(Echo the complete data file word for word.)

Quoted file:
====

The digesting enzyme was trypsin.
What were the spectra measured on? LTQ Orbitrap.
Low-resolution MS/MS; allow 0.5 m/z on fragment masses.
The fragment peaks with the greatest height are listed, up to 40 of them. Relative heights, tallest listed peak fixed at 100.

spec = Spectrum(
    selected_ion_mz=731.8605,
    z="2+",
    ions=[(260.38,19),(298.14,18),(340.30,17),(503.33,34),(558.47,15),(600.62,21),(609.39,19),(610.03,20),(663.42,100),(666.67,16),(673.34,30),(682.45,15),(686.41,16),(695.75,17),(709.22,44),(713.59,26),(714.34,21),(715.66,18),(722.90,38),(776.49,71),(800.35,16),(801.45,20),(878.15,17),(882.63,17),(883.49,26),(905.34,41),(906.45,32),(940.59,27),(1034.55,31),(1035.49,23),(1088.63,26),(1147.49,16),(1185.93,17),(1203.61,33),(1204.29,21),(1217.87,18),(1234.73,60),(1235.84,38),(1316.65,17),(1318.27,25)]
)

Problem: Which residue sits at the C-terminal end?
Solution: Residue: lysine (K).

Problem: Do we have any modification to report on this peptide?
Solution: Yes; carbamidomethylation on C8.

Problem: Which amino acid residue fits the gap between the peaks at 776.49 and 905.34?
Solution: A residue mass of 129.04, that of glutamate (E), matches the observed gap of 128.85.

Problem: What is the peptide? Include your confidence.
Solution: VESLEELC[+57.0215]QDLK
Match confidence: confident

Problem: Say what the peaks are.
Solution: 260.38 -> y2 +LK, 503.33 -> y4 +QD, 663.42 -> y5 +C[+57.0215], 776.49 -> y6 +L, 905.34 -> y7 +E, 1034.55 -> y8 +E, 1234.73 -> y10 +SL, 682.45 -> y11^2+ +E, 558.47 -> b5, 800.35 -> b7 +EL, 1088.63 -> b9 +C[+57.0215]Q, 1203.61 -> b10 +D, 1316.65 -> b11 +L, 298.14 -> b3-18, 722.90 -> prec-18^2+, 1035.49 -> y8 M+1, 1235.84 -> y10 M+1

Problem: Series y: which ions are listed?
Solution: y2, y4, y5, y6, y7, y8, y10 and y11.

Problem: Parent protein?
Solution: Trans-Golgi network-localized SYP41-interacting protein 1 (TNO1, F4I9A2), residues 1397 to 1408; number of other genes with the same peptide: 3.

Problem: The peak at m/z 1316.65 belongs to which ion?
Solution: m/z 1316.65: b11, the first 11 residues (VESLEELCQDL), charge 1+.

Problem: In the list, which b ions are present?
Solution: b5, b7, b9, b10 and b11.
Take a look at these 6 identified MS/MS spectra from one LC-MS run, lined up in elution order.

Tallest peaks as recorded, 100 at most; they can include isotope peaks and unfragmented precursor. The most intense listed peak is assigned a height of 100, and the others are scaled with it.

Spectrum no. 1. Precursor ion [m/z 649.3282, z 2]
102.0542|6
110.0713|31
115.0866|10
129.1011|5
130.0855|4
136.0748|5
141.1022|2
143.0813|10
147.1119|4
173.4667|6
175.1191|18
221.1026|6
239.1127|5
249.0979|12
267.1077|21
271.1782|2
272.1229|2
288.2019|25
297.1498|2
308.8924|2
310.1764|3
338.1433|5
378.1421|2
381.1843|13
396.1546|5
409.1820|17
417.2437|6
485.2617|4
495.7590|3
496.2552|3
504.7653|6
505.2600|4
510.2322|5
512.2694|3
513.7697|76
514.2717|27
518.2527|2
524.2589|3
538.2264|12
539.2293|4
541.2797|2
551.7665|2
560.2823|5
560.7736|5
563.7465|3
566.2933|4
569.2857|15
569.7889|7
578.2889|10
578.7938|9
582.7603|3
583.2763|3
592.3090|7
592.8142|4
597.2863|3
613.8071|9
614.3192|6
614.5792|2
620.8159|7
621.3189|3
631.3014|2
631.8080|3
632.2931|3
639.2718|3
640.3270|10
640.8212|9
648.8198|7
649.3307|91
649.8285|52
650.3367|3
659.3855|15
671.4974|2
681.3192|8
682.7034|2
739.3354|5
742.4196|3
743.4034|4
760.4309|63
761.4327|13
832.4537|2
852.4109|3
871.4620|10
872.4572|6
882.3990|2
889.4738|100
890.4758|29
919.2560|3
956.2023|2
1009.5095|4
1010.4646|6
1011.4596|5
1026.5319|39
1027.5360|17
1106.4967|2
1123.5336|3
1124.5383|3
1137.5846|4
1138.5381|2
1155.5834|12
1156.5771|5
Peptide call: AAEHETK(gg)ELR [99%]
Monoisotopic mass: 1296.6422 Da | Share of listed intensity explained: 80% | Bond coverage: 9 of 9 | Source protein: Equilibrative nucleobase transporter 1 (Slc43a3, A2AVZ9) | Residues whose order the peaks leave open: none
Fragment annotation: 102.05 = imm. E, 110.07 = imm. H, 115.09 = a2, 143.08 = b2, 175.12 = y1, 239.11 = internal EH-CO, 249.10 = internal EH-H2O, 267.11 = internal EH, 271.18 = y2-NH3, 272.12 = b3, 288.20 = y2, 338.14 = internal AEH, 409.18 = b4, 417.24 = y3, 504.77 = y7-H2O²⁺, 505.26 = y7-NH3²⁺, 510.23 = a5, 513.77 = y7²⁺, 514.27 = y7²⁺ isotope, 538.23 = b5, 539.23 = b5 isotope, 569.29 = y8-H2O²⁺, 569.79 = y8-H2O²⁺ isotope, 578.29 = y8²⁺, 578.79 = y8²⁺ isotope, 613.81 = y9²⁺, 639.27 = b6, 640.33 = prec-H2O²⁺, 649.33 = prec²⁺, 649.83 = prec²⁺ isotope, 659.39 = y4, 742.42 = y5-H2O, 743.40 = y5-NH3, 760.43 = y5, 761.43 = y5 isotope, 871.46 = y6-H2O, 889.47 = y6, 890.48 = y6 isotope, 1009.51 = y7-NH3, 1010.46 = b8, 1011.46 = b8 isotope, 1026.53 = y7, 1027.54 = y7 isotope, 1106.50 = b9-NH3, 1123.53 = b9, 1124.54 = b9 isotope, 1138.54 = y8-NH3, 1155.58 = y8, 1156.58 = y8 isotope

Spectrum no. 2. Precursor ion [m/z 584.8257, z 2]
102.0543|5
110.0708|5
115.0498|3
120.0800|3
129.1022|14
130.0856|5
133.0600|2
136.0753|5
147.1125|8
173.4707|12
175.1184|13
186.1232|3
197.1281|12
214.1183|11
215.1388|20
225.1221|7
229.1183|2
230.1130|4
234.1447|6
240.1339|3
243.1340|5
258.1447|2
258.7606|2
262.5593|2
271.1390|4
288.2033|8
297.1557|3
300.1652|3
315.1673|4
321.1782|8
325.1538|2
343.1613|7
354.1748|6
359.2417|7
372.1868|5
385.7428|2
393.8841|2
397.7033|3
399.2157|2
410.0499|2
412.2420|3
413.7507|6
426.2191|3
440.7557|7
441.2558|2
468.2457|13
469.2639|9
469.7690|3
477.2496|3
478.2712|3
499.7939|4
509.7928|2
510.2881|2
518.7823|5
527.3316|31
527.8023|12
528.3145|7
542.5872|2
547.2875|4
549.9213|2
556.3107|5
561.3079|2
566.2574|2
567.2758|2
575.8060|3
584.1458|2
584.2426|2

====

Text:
The digesting enzyme was trypsin.
What were the spectra measured on? LTQ Orbitrap.
Low-resolution MS/MS; allow 0.5 m/z on fragment masses.
The fragment peaks with the greatest height are listed, up to 40 of them. Relative heights, tallest listed peak fixed at 100.

spec = Spectrum(
    selected_ion_mz=731.8605,
    z="2+",
    ions=[(260.38,19),(298.14,18),(340.30,17),(503.33,34),(558.47,15),(600.62,21),(609.39,19),(610.03,20),(663.42,100),(666.67,16),(673.34,30),(682.45,15),(686.41,16),(695.75,17),(709.22,44),(713.59,26),(714.34,21),(715.66,18),(722.90,38),(776.49,71),(800.35,16),(801.45,20),(878.15,17),(882.63,17),(883.49,26),(905.34,41),(906.45,32),(940.59,27),(1034.55,31),(1035.49,23),(1088.63,26),(1147.49,16),(1185.93,17),(1203.61,33),(1204.29,21),(1217.87,18),(1234.73,60),(1235.84,38),(1316.65,17),(1318.27,25)]
)

Problem: Which residue sits at the C-terminal end?
Solution: Residue: lysine (K).

Problem: Do we have any modification to report on this peptide?
Solution: Yes; carbamidomethylation on C8.

Problem: Which amino acid residue fits the gap between the peaks at 776.49 and 905.34?
Solution: A residue mass of 129.04, that of glutamate (E), matches the observed gap of 128.85.

Problem: What is the peptide? Include your confidence.
Solution: VESLEELC[+57.0215]QDLK
Match confidence: confident

Problem: Say what the peaks are.
Solution: 260.38 -> y2 +LK, 503.33 -> y4 +QD, 663.42 -> y5 +C[+57.0215], 776.49 -> y6 +L, 905.34 -> y7 +E, 1034.55 -> y8 +E, 1234.73 -> y10 +SL, 682.45 -> y11^2+ +E, 558.47 -> b5, 800.35 -> b7 +EL, 1088.63 -> b9 +C[+57.0215]Q, 1203.61 -> b10 +D, 1316.65 -> b11 +L, 298.14 -> b3-18, 722.90 -> prec-18^2+, 1035.49 -> y8 M+1, 1235.84 -> y10 M+1

Problem: Series y: which ions are listed?
Solution: y2, y4, y5, y6, y7, y8, y10 and y11.

Problem: Parent protein?
Solution: Trans-Golgi network-localized SYP41-interacting protein 1 (TNO1, F4I9A2), residues 1397 to 1408; number of other genes with the same peptide: 3.

Problem: The peak at m/z 1316.65 belongs to which ion?
Solution: m/z 1316.65: b11, the first 11 residues (VESLEELCQDL), charge 1+.

Problem: In the list, which b ions are present?
Solution: b5, b7, b9, b10 and b11.
Take a look at these 6 identified MS/MS spectra from one LC-MS run, lined up in elution order.

Tallest peaks as recorded, 100 at most; they can include isotope peaks and unfragmented precursor. The most intense listed peak is assigned a height of 100, and the others are scaled with it.

Spectrum no. 1. Precursor ion [m/z 649.3282, z 2]
102.0542|6
110.0713|31
115.0866|10
129.1011|5
130.0855|4
136.0748|5
141.1022|2
143.0813|10
147.1119|4
173.4667|6
175.1191|18
221.1026|6
239.1127|5
249.0979|12
267.1077|21
271.1782|2
272.1229|2
288.2019|25
297.1498|2
308.8924|2
310.1764|3
338.1433|5
378.1421|2
381.1843|13
396.1546|5
409.1820|17
417.2437|6
485.2617|4
495.7590|3
496.2552|3
504.7653|6
505.2600|4
510.2322|5
512.2694|3
513.7697|76
514.2717|27
518.2527|2
524.2589|3
538.2264|12
539.2293|4
541.2797|2
551.7665|2
560.2823|5
560.7736|5
563.7465|3
566.2933|4
569.2857|15
569.7889|7
578.2889|10
578.7938|9
582.7603|3
583.2763|3
592.3090|7
592.8142|4
597.2863|3
613.8071|9
614.3192|6
614.5792|2
620.8159|7
621.3189|3
631.3014|2
631.8080|3
632.2931|3
639.2718|3
640.3270|10
640.8212|9
648.8198|7
649.3307|91
649.8285|52
650.3367|3
659.3855|15
671.4974|2
681.3192|8
682.7034|2
739.3354|5
742.4196|3
743.4034|4
760.4309|63
761.4327|13
832.4537|2
852.4109|3
871.4620|10
872.4572|6
882.3990|2
889.4738|100
890.4758|29
919.2560|3
956.2023|2
1009.5095|4
1010.4646|6
1011.4596|5
1026.5319|39
1027.5360|17
1106.4967|2
1123.5336|3
1124.5383|3
1137.5846|4
1138.5381|2
1155.5834|12
1156.5771|5
Peptide call: AAEHETK(gg)ELR [99%]
Monoisotopic mass: 1296.6422 Da | Share of listed intensity explained: 80% | Bond coverage: 9 of 9 | Source protein: Equilibrative nucleobase transporter 1 (Slc43a3, A2AVZ9) | Residues whose order the peaks leave open: none
Fragment annotation: 102.05 = imm. E, 110.07 = imm. H, 115.09 = a2, 143.08 = b2, 175.12 = y1, 239.11 = internal EH-CO, 249.10 = internal EH-H2O, 267.11 = internal EH, 271.18 = y2-NH3, 272.12 = b3, 288.20 = y2, 338.14 = internal AEH, 409.18 = b4, 417.24 = y3, 504.77 = y7-H2O²⁺, 505.26 = y7-NH3²⁺, 510.23 = a5, 513.77 = y7²⁺, 514.27 = y7²⁺ isotope, 538.23 = b5, 539.23 = b5 isotope, 569.29 = y8-H2O²⁺, 569.79 = y8-H2O²⁺ isotope, 578.29 = y8²⁺, 578.79 = y8²⁺ isotope, 613.81 = y9²⁺, 639.27 = b6, 640.33 = prec-H2O²⁺, 649.33 = prec²⁺, 649.83 = prec²⁺ isotope, 659.39 = y4, 742.42 = y5-H2O, 743.40 = y5-NH3, 760.43 = y5, 761.43 = y5 isotope, 871.46 = y6-H2O, 889.47 = y6, 890.48 = y6 isotope, 1009.51 = y7-NH3, 1010.46 = b8, 1011.46 = b8 isotope, 1026.53 = y7, 1027.54 = y7 isotope, 1106.50 = b9-NH3, 1123.53 = b9, 1124.54 = b9 isotope, 1138.54 = y8-NH3, 1155.58 = y8, 1156.58 = y8 isotope

Spectrum no. 2. Precursor ion [m/z 584.8257, z 2]
102.0543|5
110.0708|5
115.0498|3
120.0800|3
129.1022|14
130.0856|5
133.0600|2
136.0753|5
147.1125|8
173.4707|12
175.1184|13
186.1232|3
197.1281|12
214.1183|11
215.1388|20
225.1221|7
229.1183|2
230.1130|4
234.1447|6
240.1339|3
243.1340|5
258.1447|2
258.7606|2
262.5593|2
271.1390|4
288.2033|8
297.1557|3
300.1652|3
315.1673|4
321.1782|8
325.1538|2
343.1613|7
354.1748|6
359.2417|7
372.1868|5
385.7428|2
393.8841|2
397.7033|3
399.2157|2
410.0499|2
412.2420|3
413.7507|6
426.2191|3
440.7557|7
441.2558|2
468.2457|13
469.2639|9
469.7690|3
477.2496|3
478.2712|3
499.7939|4
509.7928|2
510.2881|2
518.7823|5
527.3316|31
527.8023|12
528.3145|7
542.5872|2
547.2875|4
549.9213|2
556.3107|5
561.3079|2
566.2574|2
567.2758|2
575.8060|3
584.1458|2
584.2426|2